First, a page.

It is just that simple. NYPD has been moping around for months now, trying to punish us for the perceived lack of support.

      • Dave K. says:

        I want to say thank you to our police who have protected us to their detriment, especially now when we need even more protection. Funny, none of my colleagues on this board are wondering when this pandemic is over who will guard us against terrorism, does anyone remember 9/11, etc…. the fundamentalists are just licking their chops… maybe we can get community organizers to talk to them, is anyone getting this?

      • Absolutely correct. This is such bullshit. BTW, I haven’t seen a single cop patrolling B’way between 72nd and 96th. The only time they showed up was for a peaceful BLM protest last month at the 96th St. subway stop. And guess who the biggest violators of the mast rule are? Yes, the NYPD.

    20. Evan Bando says:

      Yet more victimology and bunker mentality from those who choose to see the community around them as the enemy based on a few nights and a tiny group of trouble makers. You want to be empathetic towards the NYPD (they are there to protect us, after all) but their my-way-or-the-highway approach to important and reasonable reform is small-minded, short-sighted and alienating. This link is worth a read to get a better idea of what is going on here. https://bit.ly/33BDs1b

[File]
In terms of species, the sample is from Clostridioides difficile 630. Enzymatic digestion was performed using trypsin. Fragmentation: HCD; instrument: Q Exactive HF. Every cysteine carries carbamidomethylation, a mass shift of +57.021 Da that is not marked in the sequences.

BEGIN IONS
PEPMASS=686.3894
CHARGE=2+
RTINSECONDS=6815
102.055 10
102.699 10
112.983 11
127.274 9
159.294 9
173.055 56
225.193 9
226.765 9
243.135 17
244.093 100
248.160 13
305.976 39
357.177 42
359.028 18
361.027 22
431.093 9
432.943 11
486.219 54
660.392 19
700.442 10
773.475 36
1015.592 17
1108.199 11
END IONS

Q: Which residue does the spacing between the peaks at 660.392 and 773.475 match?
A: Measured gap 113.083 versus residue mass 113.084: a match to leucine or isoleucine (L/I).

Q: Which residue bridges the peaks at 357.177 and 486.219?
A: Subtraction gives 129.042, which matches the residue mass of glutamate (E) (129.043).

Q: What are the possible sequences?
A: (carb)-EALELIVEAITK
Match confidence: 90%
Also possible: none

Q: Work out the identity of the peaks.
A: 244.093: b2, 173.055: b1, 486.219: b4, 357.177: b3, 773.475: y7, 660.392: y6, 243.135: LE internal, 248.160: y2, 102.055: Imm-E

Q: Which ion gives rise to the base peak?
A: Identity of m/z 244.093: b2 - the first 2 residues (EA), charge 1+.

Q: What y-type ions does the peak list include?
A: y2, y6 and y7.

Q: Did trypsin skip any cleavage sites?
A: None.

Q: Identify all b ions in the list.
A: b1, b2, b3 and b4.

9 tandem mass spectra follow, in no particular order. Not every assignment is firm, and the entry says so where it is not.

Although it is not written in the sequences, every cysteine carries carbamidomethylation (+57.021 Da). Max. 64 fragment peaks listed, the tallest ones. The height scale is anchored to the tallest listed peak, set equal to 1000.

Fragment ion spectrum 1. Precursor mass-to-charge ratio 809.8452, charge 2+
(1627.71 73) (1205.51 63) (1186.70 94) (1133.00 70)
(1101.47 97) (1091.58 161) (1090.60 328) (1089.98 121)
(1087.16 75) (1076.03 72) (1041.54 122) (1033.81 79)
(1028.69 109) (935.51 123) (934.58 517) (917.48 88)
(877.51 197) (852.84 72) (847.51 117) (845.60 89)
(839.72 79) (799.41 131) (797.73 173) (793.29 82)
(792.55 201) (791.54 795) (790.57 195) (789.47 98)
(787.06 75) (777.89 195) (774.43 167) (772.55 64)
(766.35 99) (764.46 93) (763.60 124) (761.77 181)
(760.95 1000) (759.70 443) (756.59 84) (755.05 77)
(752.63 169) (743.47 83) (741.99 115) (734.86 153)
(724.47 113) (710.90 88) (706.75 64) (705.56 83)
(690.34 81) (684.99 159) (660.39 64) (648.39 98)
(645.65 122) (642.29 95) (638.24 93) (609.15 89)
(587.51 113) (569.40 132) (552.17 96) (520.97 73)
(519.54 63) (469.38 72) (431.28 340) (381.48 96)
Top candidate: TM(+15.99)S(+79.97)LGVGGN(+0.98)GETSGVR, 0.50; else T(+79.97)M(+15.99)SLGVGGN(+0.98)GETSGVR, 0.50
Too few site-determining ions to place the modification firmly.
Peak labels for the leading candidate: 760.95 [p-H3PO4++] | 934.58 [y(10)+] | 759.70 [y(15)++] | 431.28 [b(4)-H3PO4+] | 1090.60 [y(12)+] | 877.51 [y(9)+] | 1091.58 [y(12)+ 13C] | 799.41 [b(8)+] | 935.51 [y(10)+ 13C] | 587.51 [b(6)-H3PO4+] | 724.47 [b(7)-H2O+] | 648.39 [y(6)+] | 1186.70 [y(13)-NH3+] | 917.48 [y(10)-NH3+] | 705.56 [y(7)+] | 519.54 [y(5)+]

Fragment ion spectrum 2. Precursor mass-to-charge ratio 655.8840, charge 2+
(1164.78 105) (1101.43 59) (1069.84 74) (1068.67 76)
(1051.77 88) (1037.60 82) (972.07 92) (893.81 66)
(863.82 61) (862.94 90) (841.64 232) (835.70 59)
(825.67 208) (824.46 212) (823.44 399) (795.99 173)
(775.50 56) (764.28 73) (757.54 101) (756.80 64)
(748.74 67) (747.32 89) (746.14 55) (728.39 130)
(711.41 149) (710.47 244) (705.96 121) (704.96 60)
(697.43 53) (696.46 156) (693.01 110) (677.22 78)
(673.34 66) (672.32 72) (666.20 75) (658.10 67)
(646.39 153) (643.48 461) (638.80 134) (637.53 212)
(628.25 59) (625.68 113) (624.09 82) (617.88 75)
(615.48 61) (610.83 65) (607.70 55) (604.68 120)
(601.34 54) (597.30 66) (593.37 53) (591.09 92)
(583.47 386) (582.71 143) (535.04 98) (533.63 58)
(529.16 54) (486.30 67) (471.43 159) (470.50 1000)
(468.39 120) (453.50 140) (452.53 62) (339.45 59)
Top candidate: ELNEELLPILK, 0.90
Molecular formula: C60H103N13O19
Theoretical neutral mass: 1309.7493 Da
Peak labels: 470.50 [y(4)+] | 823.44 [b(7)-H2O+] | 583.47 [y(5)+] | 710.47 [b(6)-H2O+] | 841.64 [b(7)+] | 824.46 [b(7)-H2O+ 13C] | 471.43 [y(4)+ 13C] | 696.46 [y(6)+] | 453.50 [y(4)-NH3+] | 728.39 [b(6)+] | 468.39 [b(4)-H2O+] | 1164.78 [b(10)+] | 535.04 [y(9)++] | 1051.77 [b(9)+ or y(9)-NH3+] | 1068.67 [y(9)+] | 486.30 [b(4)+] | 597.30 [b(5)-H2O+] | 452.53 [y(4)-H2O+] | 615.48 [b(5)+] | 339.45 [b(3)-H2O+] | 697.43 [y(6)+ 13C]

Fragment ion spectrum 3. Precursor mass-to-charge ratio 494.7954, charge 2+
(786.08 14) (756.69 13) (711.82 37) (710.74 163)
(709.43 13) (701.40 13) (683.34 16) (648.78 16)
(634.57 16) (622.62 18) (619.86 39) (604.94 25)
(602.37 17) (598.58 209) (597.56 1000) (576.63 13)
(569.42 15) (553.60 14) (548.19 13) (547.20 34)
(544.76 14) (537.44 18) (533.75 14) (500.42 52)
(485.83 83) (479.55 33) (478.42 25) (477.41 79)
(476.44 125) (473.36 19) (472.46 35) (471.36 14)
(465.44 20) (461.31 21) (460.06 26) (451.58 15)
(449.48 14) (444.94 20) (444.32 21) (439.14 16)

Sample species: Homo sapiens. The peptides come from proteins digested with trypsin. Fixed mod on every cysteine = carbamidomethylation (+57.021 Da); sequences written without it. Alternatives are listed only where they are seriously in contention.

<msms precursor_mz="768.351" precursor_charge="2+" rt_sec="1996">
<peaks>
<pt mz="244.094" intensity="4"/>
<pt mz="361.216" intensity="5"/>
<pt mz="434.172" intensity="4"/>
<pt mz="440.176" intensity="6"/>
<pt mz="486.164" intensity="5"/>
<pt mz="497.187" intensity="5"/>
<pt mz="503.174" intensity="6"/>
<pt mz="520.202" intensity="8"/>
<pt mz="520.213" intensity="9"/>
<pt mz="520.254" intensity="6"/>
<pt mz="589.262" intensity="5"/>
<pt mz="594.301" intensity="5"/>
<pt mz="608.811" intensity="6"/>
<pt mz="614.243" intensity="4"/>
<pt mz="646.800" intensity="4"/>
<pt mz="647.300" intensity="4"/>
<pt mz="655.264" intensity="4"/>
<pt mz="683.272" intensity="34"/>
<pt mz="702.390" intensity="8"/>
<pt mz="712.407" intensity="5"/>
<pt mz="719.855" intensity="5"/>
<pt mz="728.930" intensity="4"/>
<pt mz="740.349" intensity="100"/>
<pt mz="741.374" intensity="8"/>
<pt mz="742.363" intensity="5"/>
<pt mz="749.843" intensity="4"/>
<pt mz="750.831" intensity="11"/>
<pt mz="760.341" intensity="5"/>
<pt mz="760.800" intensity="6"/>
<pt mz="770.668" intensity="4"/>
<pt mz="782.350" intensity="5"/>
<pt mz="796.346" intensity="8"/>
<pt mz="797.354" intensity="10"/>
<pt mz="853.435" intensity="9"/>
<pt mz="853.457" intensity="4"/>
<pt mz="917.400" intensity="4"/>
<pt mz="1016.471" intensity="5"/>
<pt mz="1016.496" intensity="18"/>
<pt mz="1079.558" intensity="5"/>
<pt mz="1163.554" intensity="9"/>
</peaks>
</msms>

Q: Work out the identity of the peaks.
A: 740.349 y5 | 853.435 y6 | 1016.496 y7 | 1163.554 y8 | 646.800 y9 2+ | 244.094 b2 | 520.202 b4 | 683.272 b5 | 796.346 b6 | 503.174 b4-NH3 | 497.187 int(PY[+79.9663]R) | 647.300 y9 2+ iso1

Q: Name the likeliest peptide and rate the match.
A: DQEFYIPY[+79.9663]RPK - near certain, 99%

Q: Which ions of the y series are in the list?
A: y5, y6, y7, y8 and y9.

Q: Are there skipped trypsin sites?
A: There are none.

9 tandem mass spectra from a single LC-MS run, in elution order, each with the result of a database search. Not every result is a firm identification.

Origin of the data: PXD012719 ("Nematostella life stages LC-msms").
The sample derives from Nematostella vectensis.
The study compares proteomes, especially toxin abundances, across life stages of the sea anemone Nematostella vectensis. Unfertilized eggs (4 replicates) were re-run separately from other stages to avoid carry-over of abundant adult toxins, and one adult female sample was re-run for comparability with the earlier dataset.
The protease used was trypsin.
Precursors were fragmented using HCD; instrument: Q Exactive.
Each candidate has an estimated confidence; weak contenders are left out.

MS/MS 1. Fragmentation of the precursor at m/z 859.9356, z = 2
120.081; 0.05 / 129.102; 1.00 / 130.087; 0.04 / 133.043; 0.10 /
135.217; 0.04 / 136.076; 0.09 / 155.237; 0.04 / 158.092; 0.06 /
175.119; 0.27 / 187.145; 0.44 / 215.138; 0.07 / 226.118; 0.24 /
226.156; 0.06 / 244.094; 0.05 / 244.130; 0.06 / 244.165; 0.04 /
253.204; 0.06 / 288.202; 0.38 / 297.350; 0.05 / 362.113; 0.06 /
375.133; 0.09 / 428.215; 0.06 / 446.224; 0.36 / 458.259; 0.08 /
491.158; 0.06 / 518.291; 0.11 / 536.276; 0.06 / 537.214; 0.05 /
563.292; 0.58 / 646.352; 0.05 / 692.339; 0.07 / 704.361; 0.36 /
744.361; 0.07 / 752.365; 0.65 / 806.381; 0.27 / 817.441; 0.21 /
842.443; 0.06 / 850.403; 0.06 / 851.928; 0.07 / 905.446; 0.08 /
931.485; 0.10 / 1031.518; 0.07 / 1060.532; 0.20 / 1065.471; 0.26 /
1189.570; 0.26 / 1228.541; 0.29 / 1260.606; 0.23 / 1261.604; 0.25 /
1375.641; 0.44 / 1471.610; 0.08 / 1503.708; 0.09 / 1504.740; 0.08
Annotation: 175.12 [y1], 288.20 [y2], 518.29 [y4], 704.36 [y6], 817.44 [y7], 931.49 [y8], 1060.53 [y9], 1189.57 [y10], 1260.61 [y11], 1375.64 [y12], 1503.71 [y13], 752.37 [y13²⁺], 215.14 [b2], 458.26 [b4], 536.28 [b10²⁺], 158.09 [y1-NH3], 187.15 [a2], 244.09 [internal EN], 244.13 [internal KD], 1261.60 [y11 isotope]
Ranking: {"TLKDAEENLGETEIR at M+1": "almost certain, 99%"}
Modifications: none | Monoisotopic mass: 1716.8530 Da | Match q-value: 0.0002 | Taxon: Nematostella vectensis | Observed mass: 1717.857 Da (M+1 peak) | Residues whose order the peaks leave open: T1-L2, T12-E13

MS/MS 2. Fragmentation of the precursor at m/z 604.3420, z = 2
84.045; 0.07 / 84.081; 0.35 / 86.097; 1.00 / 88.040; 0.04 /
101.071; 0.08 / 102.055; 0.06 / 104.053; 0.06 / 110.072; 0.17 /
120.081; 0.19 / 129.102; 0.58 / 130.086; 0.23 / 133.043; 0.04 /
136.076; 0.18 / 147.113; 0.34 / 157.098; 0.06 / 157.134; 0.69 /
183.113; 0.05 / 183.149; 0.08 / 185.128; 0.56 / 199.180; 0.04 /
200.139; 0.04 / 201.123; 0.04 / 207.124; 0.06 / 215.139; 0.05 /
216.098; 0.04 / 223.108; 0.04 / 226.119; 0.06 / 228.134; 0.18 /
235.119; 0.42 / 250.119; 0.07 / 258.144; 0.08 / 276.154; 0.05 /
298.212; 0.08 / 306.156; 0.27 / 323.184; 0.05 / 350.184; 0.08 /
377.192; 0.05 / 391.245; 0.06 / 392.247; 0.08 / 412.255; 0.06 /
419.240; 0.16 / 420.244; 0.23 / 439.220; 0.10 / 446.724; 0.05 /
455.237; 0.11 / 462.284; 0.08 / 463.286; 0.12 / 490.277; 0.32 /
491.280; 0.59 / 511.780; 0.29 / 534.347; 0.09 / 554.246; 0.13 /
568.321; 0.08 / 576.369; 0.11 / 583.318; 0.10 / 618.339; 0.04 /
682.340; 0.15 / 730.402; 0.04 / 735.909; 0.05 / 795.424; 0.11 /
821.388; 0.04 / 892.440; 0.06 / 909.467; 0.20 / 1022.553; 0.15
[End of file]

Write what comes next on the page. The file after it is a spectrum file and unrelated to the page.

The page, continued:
• Dissident says:

        @ Evan Bando:

        a few nights and a tiny group of trouble makers

        1.) You vastly understate and minimize the reality.
        2.) The non-violent participants and endorsers provide cover and legitimacy for the violence– wittingly as well unwittingly.
        3.) The protests are based upon a tendentious, incendiary, hateful narrative that is not supported by the facts. (See, e.g., Heather MacDonald)
        4.) A tiny drop of poison can contaminate an entire container of wholesome food or drink.

    21. jimbo says:

      Maybe the barriers will never come down.Who cares?????????????????????????????????????

    22. Upperwestslider says:

      The officers of the 20 are the most compassionate and diverse group of officers who care deeply about the community. Whatever they feel they have to do to protect themselves and their building is fine with me. I wish them only good health and good luck in their effort to protect themselves while protecting our community.

    23. Ella says:

      Thank you for your service. You have my wholehearted support. Stay safe.

    24. Brenda says:

      I feel safer having the police barricaded in their precinct rather than sitting in their patrol cars playing on their phones (eye roll)

      • Dissident says:

        I feel safer having the police barricaded in their precinct rather than sitting in their patrol cars playing on their phones (eye roll)

        When proactive and effective against crime, police are condemned as “racist” by people like Brenda, GG, Douglas S. Garr, and countless others who parrot The Narrative. Careful examination of facts and due process be darned. When police then respond, as any non-suicidal individual only could, by taking a more passive approach, crime inevitably spikes. Guess who is blamed? “Racist indifference because the victims are black!” shout the agitators. Darned if they do, darned if they don’t.